As an Australian, my only understanding of Britain’s urban lower classes really only comes from episodes of crime dramas and Noel Clarke’s Kidulthood/Adulthood films. There’s a lot of unrest amongst the youth living on estates, drug issues and violence…you know, the sorts of themes that make for great TV. Plan B’s Ill Manors record goes to lengths in graphically narrating stories which relate to the above, and to an outsider, this section of British society is only made to be more fascinating and shocking to study.
Of course, Ill Manors serves as an accompaniment to the film of the same name, which Plan B (Ben Drew) wrote and directed. If you’re thinking the tunes on this album are going to follow the same path as the material on The Defamation of Strickland Banks, you’re in for a rude surprise; gone are the soulful, R&B soaked lyrics, as they’re replaced with some sharp and cutting rap beats and rhymes. “Ill Manors” is a track which could easily incite a riotous energy amongst the masses, which is perfect when you think about the recent London riots and the glossy coverage of the recent Olympic Games which posited Britain as THE shining gem in the royal crown. “We got an eco-friendly government, they preserve our natural habitat/Built an entire Olympic village around where we live without pulling down any flats/Give us free money and we don’t pay any tax…” may directly refer to recent events, but it also excellently provides a social commentary from Mr. Drew.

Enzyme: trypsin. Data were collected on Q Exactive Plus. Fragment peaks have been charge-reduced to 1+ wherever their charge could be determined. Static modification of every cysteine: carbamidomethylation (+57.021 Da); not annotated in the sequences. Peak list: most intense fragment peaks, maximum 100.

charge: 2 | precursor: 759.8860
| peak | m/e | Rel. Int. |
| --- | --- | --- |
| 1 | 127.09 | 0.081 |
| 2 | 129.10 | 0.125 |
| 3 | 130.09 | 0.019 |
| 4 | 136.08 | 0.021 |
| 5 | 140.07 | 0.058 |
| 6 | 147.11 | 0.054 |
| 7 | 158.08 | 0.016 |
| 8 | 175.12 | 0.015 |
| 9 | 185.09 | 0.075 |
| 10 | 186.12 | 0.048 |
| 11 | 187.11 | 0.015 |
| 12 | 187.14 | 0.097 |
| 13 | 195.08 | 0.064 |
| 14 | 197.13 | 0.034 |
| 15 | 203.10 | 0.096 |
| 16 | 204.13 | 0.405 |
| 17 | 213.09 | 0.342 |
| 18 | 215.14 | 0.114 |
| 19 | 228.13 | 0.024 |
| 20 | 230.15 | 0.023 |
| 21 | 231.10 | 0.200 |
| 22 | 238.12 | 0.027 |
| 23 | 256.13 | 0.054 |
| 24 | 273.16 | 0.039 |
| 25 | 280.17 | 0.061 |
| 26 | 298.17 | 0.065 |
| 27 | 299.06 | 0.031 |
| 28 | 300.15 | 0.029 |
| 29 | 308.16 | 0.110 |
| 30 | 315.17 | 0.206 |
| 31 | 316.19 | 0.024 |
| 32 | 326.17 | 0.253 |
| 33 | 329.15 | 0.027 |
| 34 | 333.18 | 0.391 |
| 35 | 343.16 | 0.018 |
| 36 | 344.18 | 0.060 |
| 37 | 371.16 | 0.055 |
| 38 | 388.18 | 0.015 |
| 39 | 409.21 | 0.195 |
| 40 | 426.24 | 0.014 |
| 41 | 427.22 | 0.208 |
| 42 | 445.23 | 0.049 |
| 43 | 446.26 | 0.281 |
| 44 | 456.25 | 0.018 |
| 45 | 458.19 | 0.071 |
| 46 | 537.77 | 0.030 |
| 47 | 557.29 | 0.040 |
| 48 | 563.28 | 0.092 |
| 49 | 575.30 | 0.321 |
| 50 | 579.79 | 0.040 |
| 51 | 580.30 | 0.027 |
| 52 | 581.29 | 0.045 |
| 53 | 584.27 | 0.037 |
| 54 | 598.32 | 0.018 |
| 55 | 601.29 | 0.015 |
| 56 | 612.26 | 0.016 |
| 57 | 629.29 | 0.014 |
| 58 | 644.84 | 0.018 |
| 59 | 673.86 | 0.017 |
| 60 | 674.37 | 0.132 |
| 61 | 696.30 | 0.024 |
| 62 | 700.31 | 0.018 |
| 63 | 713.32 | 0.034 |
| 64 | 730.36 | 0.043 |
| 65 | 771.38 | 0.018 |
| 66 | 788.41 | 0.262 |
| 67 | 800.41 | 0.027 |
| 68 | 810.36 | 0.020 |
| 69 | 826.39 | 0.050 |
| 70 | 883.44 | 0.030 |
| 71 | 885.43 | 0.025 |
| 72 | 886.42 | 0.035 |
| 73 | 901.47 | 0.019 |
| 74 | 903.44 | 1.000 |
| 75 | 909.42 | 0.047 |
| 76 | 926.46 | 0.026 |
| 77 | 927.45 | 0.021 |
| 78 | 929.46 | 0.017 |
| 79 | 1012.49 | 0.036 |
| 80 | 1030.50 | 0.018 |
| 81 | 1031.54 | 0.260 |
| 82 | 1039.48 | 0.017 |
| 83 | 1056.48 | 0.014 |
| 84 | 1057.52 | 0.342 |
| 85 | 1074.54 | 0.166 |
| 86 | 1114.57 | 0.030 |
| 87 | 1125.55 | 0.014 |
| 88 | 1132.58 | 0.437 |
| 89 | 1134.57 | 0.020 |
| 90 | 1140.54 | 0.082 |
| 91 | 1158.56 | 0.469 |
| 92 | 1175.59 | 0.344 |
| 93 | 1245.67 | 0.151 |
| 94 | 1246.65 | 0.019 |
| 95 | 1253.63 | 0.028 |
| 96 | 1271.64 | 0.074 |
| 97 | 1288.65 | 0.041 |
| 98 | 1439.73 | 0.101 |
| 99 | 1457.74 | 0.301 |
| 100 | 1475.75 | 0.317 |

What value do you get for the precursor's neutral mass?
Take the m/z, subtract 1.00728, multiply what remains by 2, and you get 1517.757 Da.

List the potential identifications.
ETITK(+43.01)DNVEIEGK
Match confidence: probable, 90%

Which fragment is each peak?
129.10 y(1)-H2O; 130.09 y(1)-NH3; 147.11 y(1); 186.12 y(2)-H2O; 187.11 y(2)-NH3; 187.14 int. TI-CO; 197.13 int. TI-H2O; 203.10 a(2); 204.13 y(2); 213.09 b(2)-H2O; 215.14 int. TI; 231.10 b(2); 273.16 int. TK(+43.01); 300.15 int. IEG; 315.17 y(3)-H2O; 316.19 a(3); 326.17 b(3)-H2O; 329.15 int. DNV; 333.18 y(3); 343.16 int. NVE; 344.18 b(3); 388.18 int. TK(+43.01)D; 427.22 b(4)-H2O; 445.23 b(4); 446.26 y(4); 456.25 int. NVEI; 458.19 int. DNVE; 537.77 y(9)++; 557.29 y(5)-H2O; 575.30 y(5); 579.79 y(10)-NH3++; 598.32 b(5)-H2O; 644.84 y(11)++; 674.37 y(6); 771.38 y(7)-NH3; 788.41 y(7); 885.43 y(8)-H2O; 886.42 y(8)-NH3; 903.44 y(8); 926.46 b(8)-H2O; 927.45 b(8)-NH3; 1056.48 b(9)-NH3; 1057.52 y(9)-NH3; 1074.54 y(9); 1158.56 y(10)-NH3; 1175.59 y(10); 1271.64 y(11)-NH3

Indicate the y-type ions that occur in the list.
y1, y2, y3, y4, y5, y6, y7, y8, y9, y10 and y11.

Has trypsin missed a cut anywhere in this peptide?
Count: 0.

What Plan B has done with Ill Manors is strike the great balance between making an album full of modern-day protest music and producing material which adequately describes the realities of a society a lot of people probably would rather not acknowledge. Engaging artists including Kano and Labrinth on the record gives Ill Manors an extra bit of pizzazz and adds a great level of swag to the awesome grime set up already stamping its presence on the album. Songs like “Deepest Shame” and “Falling Down” come as two surprising highlights on Ill Manors; in amongst all the brutal lashings of rap and hip-hop, a subtler observational perspective is enacted for these two songs and I think they have way more emotional impact because of it.
Plan B has already received considerable acclaim for Ill Manors and it isn’t hard to see why. Take all of the themes and stories out of it and the record shows that he is most definitely talented at what he does; to set up such musical arcs and characters and drive his material with such passion the entire way through a record is an impressive feat in any genre. Ill Manors isn’t set up to produce a damning insight into this section of British society, rather, Plan B fuels each song with enough empathy that you, as a listener, take notice of the each storyline from his embattled, yet strengthened, perspective.
Reviewer Score: 8.5 out of 10